Friday, June 29, 2012

Jaime de Angulo, from the Taos Papers, ed. Gui de Angulo

Monday Morning [1924].

Anyway, here it is, all over this region of Arizona and New Mexico, a highly developed sense of art, and it is expressed in everything; in the designs of blankets, in ceremonies, in dress, there is color, there is form, there is pattern. All of the psychological stuff, I mean that mess of material that comes from all the outer world and is there cooking, par-boiling, simmering the bottom of their souls, all that stuff here seems to get projected once more into the outer world, in the shape of pattern, of form, of design, in everything, in dancing and in ritual, in weaving, in pottery. —It seems almost as if these people could not stand the existence in their souls of the psychological reflection of the outer biological world . . . something too strong, too powerful, would make you vomit, have to conjure it, to exorcise it, get it out, “fix” it in pattern, in outer form, —there it still lives, it’s not dead, it lives for anyone who can understand the heart, not with the eyes, the pattern on the blanket, or in the ritual, it lives for him, but it is not dangerous any longer.

That’s how they impress me, and I think this is true not only of the Pueblos, of the true Pueblos, but also of the Hopi (who live in pueblos also, and have all the culture of the Pueblo, but are Shoshonean by language) and also of the roaming Navajo and Apache who are Athapascan by language.

Now most of this country is the picturesque Grand Canyon type of landscape, chuck full of colour and form, where erosion has produced grotesque monstrous shapes everywhere, where instead of the multitudinous variety of trees, shrubs and hillocks, valleys with woods and streams and boulders—indeed of that nature broken into an infinity of small pieces, there are immense spaces, desert, no trees, no shrubs even, but the result of erosion in stratified rocks, in violent colours, definite lines, many parallels, many perpendiculars, other angles also, but always well defined, a merciless sunlight and sharp shadows from the luminous to utter black. Our artists try to paint it, they can’t, they are too subtle, they know their art too well, they see too many colors, too many shades—worse, they try to imitate the Indians but they don’t understand fear, they are afraid of material dangers, of snarling dogs, of a rushing train, of the flu, of their boss or their wife, but they are not afraid of the spirit that walks silently in the shimmer of the sunlight, and so they can’t paint the desert. You can’t paint the desert or even talk about it, you can only put it in a blanket design, and the Navajo know the desert better than the rest and their designs are fierce and uncompromising—that’s why Lawrence (and Mabel too) don’t like Navajo rugs. Lawrence is jealous of everything that is wild and untamed and strong. He thinks he has a copyright on it. Mabel both because she is under his influence and because she has identified herself with these Taos Indians, who are the least wild, the most bourgeois of all.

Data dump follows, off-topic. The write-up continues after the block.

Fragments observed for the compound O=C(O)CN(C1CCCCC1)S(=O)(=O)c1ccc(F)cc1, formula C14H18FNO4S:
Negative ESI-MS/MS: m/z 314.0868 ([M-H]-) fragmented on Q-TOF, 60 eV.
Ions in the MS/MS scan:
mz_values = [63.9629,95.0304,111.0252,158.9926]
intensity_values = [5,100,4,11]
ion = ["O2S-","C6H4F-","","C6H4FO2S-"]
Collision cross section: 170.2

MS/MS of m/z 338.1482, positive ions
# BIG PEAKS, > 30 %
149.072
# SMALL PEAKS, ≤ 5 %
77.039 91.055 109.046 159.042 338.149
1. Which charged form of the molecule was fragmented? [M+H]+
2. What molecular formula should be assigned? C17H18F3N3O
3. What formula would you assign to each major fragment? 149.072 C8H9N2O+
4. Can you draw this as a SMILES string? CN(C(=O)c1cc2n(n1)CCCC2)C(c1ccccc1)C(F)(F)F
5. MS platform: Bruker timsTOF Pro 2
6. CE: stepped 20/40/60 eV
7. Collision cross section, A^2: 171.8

Well, to come back to my sheep, I mean: Is it perhaps that this kind of geography (high plateau, dry, sand, light, etc. etc.) is responsible for the external form, I mean rather for the aspect of the form into which these people had to exorcise, to fixate, to crystallize and externalize their inner feelings? I don’t think much of the sort of explanation that is always trying to reduce psychology to a question of climate and economics. But that factor must also be remembered.

And now I think of the California Indians. (I speak of the Achumawi especially). Have they externalized their inner feelings? They have no pottery, no blankets, no houses, nothing to put pattern into, not even dances or ceremonials. They go around naked (I paint them as they were before ’49); all they have is a piece of flint for a knife and a bow and arrows. They do not till the soil. They just collect what the soil grows: roots, bulbs, acorns, pine-nuts—and whatever is an animal, from worms to bears—they eat anything, and almost raw. Why, they are hardly differentiated from the trees and the brushes and the deer and the antelope and the rain and the snow and everything that is Nature. Where is the line of demarcation between a juniper tree and an Achumawi Indian? What’s the difference? Not much. But there is a hell of a lot of difference between a Taos Indian and the corn he has planted and raised! He already controls nature (or tries to control it)—he is no longer nature itself, like the Achumawi Indian. The Achumawi (especially he who is more or less of a “doctor,” who has “power”) is in constant relation with the living part, the “spirit” part of every tree, every rock, every cloud, every shrub, every toad, and every deer who lives around. I doubt very much whether they have any image inside of them, in their souls, I mean. So he is afraid of them and of their possible malignancy (just as he is afraid of every other Achumawi Indian, or any Indian), he is afraid of them, and tries to keep them well disposed and on good terms of intercourse, he even feels them as rather weird and dangerous and too powerful (like electricity with us); but he is not so damn scared, blue scared of them and their inside image (maybe just because he has no inside image) that he must needs exorcise them out into objective reality. The Pueblo Indian takes everything that is aweful, terrible, powerful in nature, Sun, Moon, Earth, pollen and flower, and he corrals it into a ceremony, or a pattern, now he doesn’t have to deal with it anymore at every moment of his life, like the Achumawi, now he can become a gentleman, safe and sane.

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